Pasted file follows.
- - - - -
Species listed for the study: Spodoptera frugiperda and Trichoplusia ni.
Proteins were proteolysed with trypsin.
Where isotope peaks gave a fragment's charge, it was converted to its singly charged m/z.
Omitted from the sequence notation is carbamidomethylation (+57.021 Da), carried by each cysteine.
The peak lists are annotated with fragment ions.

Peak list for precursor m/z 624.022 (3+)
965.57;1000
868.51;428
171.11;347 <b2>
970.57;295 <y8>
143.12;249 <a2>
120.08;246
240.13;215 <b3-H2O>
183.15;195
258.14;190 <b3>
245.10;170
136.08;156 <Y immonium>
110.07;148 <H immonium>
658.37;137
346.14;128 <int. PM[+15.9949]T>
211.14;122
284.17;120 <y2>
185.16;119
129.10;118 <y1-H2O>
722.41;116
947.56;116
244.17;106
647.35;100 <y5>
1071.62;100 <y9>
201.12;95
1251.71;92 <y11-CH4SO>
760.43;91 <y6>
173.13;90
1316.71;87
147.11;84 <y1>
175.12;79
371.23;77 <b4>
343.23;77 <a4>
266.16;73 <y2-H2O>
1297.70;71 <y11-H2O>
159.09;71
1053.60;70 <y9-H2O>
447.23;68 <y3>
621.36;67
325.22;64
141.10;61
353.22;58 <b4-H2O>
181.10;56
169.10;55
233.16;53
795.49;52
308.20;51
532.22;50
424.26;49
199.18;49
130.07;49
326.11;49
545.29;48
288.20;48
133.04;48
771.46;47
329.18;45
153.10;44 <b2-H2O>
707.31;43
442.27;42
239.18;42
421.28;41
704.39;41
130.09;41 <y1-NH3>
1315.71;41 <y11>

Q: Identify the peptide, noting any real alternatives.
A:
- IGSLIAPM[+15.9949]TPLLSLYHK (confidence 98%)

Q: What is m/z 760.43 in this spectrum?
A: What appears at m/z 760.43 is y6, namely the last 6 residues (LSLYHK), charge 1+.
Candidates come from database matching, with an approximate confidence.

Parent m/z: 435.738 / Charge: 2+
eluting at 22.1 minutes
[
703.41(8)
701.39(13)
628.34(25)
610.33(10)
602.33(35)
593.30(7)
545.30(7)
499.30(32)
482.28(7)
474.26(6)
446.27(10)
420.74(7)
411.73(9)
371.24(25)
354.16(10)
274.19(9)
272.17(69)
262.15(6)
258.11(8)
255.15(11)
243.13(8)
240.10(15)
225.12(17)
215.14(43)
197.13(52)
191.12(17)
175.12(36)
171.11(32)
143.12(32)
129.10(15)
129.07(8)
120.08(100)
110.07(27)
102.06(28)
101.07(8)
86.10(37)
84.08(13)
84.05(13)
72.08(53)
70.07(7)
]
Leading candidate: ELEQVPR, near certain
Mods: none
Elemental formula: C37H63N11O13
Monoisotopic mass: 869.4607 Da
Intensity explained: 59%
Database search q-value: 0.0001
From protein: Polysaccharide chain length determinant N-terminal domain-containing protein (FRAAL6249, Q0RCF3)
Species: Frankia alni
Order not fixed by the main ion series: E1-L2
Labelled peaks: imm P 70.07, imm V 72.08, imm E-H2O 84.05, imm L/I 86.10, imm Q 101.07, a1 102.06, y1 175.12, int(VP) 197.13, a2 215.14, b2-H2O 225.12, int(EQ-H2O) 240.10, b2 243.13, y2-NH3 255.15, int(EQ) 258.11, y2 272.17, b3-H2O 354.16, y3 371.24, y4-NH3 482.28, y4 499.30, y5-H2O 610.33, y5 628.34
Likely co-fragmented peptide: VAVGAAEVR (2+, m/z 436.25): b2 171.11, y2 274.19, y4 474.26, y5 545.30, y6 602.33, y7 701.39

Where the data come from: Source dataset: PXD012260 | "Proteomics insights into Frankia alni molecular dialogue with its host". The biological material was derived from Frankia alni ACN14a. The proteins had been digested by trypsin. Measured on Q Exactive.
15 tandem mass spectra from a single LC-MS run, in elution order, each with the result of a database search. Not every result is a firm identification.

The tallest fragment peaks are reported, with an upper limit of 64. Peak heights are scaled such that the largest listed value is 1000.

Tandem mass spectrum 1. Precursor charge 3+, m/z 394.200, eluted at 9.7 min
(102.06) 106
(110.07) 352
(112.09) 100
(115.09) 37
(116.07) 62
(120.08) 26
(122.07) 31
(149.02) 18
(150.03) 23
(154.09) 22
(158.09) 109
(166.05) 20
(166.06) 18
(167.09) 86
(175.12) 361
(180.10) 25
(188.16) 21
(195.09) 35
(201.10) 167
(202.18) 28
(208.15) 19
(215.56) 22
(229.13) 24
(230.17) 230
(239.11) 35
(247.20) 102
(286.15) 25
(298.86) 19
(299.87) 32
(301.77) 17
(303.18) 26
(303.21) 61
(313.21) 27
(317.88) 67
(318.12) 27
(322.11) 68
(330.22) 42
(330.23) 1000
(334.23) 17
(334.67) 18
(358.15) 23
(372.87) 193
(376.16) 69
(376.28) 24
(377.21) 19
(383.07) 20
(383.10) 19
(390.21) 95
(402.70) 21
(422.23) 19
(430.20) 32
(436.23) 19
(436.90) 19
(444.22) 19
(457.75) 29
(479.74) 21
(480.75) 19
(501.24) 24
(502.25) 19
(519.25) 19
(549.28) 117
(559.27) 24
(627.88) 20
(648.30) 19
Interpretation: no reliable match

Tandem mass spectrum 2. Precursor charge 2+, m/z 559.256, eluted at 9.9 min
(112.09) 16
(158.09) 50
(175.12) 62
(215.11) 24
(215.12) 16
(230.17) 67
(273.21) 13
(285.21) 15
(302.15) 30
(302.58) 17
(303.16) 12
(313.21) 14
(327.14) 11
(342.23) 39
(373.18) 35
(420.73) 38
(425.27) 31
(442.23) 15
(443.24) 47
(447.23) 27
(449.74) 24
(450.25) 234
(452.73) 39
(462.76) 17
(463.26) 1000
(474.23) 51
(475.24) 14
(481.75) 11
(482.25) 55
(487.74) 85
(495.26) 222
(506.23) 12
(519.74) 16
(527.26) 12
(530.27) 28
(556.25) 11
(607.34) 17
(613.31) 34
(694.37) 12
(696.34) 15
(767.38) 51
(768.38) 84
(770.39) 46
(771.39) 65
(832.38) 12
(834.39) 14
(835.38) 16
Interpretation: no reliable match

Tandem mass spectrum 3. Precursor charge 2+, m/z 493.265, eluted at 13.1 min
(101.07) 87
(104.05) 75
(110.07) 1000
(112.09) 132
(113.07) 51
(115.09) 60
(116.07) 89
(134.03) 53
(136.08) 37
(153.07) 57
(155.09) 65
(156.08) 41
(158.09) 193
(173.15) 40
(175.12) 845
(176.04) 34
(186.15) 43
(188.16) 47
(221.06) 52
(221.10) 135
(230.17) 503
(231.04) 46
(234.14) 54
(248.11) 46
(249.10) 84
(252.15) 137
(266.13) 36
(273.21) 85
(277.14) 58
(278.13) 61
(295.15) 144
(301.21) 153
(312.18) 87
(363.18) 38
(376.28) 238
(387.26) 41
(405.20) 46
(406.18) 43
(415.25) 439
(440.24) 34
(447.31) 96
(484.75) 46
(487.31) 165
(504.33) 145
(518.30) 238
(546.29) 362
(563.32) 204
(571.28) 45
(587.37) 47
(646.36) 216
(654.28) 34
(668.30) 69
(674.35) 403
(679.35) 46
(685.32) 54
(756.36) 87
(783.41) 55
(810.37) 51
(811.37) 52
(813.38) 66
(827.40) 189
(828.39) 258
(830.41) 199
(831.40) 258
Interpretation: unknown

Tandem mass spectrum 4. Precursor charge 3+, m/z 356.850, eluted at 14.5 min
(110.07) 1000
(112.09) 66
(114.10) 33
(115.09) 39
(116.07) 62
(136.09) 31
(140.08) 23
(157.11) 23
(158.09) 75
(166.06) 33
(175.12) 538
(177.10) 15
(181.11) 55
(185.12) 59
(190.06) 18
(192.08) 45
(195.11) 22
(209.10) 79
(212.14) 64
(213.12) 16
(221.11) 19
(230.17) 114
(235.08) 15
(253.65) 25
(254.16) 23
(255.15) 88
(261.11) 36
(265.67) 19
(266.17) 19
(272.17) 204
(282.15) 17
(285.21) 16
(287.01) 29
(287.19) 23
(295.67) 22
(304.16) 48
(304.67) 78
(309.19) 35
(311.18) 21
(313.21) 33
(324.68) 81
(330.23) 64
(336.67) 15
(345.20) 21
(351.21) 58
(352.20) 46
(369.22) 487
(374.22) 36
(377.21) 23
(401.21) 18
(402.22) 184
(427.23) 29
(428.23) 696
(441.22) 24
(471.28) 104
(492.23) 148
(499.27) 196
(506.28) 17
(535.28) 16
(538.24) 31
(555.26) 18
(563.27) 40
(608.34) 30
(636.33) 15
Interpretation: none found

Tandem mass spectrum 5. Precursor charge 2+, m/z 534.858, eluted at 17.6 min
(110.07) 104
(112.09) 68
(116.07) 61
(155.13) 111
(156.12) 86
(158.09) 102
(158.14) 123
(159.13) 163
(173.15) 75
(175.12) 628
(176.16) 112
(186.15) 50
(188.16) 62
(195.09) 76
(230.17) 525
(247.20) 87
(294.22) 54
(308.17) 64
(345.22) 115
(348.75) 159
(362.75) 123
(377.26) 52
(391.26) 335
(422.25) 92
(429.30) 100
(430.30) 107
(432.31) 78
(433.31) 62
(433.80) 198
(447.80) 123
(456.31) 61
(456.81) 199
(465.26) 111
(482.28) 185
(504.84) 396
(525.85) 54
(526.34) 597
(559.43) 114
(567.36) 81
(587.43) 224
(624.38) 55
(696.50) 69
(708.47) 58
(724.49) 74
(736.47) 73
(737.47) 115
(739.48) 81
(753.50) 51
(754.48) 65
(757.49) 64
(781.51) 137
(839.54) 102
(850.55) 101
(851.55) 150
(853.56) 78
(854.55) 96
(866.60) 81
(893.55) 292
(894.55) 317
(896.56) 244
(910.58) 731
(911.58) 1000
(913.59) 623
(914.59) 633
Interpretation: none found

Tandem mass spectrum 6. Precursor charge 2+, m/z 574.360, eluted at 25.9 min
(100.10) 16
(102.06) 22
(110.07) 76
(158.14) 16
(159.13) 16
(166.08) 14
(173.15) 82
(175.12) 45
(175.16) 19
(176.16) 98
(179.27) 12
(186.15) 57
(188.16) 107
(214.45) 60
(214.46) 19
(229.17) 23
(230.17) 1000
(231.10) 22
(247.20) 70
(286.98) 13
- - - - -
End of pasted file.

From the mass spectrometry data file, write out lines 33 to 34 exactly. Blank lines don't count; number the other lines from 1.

173.13;90
1316.71;87